iPhone 14 Pro

Apple, iPhone and China: Short-term problems require a long-term solution

Apple’s iPhone production issues in China add another chapter to the breakdown of previous supply chain models, lingering political tensions and disaster exposure; all highlighted the need to diversify into all aspects of manufacturing to become more resilient.

Crisis management is no mean feat

The impact of these challenges on Apple means the company may have lost millions in iPhone sales in the current quarter. It’s a challenge, but Apple is by no means alone in relying on a supply and manufacturing ecosystem that has proven less resilient than we need in these changing times.

Yes, for Apple, the worker riots in China are not a good idea, and the attempt to control COVID-19 there has obviously failed, likely to the detriment of all of us. Certainly, the current meltdown of crises shows that the future of manufacturing must be multi-site and international.

Building the future supply chain

That’s why I think Apple, and I imagine every other company, will develop plans to double or even triple the manufacturing centers in their chains. This means that Apple and TSMC can manufacture advanced processors at the new factory in Arizona as they at the same time also do fries elsewhere. They will want multi-source strategic components – and hardware assembly – to provide a bulwark against any future catastrophe. Building this kind of resilience will take time, but Apple is well on its way to building it.

I also think the need to build such resilience might turn out to be one of the reasons why we suddenly hear that new products (Apple Car, glass of apple) may not appear until 2026 and late 2023, respectively, rather than the earlier dates previously discussed. Apple will want to take the time not only to develop the products, no matter how complex, but also to develop these more resilient manufacturing and supply chains, not to mention building increasingly circular manufacturing capabilities. (That Apple car you’re driving after 2026 might contain more recycled raw materials than anything else on the road.)

Change doesn’t come cheap

All of this activity will almost certainly result in more expensive products. You cannot build a resilient, distributed, doubled system that is as efficient as a less resilient “just-in-time” system for the same price, which means production costs will increase.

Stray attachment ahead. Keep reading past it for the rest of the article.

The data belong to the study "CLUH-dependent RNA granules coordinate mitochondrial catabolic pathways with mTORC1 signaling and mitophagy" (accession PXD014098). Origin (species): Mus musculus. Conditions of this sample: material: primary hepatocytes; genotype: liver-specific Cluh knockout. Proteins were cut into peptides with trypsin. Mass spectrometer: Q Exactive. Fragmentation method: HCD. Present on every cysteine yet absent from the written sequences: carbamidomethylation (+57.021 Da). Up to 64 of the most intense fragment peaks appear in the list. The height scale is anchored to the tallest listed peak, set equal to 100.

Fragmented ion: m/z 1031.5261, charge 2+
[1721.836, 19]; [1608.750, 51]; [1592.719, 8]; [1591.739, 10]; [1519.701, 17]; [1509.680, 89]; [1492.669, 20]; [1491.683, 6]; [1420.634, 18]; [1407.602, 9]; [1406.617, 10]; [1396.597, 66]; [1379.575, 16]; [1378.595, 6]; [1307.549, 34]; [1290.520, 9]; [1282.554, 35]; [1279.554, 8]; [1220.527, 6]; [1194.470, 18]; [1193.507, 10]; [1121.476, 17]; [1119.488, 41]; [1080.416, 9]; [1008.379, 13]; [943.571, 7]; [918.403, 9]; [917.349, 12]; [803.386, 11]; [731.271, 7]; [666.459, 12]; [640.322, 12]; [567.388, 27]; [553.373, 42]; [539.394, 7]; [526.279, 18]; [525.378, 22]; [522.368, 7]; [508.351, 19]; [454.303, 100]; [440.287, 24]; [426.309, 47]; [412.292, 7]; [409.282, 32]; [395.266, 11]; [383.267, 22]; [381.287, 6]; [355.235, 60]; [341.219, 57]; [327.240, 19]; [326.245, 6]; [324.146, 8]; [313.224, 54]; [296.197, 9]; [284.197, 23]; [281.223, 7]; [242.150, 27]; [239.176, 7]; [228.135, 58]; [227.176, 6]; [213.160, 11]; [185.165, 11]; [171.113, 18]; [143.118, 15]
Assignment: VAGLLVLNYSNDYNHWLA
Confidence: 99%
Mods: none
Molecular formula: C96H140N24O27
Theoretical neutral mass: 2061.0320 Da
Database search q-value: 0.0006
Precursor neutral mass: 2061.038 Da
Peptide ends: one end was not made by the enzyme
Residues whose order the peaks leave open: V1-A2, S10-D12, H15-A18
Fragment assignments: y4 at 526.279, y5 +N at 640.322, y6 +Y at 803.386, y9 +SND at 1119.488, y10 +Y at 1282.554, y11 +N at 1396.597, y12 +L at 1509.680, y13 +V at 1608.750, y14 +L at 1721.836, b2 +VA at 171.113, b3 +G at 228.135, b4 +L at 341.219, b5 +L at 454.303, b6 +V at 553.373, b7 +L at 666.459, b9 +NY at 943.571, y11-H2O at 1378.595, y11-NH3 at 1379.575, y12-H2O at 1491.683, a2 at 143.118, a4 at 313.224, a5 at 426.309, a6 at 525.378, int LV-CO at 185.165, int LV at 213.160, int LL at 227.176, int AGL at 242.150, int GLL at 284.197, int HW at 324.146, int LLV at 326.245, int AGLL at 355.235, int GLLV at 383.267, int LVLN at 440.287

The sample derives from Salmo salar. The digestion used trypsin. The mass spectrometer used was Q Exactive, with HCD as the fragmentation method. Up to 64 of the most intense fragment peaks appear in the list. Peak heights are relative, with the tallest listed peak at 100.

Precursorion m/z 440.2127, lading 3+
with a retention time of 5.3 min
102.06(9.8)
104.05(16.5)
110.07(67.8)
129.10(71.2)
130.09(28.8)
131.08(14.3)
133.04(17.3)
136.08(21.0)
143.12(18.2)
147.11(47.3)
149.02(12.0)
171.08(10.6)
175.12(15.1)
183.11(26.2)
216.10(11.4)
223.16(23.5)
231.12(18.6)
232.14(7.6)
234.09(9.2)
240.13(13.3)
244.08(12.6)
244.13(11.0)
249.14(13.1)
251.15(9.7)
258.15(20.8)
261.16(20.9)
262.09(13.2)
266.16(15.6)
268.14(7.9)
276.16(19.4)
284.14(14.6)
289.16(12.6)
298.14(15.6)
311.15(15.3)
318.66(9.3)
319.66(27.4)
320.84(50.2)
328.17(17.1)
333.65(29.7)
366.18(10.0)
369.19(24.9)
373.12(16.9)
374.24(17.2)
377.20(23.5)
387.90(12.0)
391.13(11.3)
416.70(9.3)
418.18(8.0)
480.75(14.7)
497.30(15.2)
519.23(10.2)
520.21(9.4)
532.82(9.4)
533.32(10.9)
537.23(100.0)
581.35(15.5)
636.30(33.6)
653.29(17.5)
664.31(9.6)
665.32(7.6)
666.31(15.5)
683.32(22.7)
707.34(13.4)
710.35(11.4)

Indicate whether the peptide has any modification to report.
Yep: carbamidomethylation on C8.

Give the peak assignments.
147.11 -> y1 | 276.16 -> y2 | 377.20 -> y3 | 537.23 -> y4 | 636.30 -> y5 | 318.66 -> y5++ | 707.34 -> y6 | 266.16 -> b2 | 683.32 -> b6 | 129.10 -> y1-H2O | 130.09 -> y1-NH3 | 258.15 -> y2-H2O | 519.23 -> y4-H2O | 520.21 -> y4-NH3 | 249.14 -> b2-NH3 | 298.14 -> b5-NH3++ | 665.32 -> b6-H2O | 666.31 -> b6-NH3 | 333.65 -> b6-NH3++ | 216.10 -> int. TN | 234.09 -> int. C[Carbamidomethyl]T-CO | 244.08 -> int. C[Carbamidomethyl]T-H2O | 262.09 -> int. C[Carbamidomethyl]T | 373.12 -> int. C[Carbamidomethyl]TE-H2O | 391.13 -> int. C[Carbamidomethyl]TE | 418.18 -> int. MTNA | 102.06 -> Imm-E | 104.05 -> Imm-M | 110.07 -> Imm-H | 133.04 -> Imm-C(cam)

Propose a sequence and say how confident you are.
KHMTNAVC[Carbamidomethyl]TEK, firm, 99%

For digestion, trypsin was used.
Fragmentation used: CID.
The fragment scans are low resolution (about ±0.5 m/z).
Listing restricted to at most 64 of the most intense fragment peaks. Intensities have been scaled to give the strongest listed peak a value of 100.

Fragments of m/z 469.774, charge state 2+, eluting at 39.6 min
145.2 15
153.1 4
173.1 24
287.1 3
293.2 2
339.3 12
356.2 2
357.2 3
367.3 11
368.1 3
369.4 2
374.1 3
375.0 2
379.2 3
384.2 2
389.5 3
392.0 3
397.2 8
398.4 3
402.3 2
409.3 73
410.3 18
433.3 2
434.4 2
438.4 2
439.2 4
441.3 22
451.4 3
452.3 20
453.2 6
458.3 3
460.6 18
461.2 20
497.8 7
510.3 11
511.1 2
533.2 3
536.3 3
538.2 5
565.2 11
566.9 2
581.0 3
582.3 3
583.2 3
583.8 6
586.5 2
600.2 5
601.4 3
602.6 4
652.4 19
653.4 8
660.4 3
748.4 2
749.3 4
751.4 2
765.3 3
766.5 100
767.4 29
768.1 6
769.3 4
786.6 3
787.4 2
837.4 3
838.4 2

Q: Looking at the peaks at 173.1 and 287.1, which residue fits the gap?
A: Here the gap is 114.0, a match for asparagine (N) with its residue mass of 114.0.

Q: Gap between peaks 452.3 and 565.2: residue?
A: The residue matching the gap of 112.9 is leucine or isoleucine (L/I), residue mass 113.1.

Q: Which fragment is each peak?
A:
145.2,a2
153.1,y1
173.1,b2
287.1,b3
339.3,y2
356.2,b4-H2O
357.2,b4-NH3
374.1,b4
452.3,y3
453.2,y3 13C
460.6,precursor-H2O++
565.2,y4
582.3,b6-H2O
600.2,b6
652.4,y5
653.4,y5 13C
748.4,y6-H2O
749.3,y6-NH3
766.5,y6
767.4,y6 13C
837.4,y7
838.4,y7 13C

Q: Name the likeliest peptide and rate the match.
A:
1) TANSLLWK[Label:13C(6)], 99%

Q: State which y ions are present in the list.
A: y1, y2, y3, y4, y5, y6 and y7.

It’s not just about reconfiguring supply chains. Prices will also rise due to inflation, increasingly expensive energy costs, raw materials and logistics, and the need to raise wages to keep pace with inflation. But all of these issues are long-term in a time of transition where a series of events have taken place to test the soundness of existing systems. Points of failure will be recognized and improved over time.

You need long-term solutions to solve these problems

For now, analysts are warning that iPhone 14 sales will be hit by a shortfall of up to 20 million units following problems at Apple partner Foxconn’s iPhone production plant. These challenges have arisen in response, we are told, to China’s COVID-zero policies, which may now have been relaxed slightly. All the same, for the current quarter, the damage is done.

Morgan Stanley analyst Erik Woodring in a note to clients provided insight into the extent of the damage. It cut iPhone estimates by 11%, but kept its estimate for the next quarter at 56.5 million units. He maintains (unlike analyst Ming Chi Kuo) that most sales will be delayed until next quarter, but now pegs shipments for the current quarter at around 75.5 million.

The analyst points out that this is a fairly conservative model, given that the company’s Greater China Hardware team estimates only 1-2 million lost iPhone sales. Still, he warns that Apple’s December revenue could hit consensus by 3%, to around $120.3 billion.

Should Apple be worried?

In the short term, we know the company is worried as it issued a rare warning to investors once it realized how fragile things had become. At the same time, it is also seeing relatively strong demand for all of its hardware products, while most competitors are experiencing declines. This effectively indicates that the company has the luxury of a loyal customer base and demand, and that will be what Apple will look to as it moves forward.

Apple management has consistently explained this approach over the years. Sure, it may become a little more disciplined in recruiting, but it will continue to invest in R&D and try to navigate the ocean of change to all new product paradigms that have become relevant in the post- crisis.

It’s what the company has always done, and as nearly every business finds itself forced to deal with increasingly complex headwinds, Apple will show how to implement the necessary business changes. Others will eventually follow.

Why? Because they usually do.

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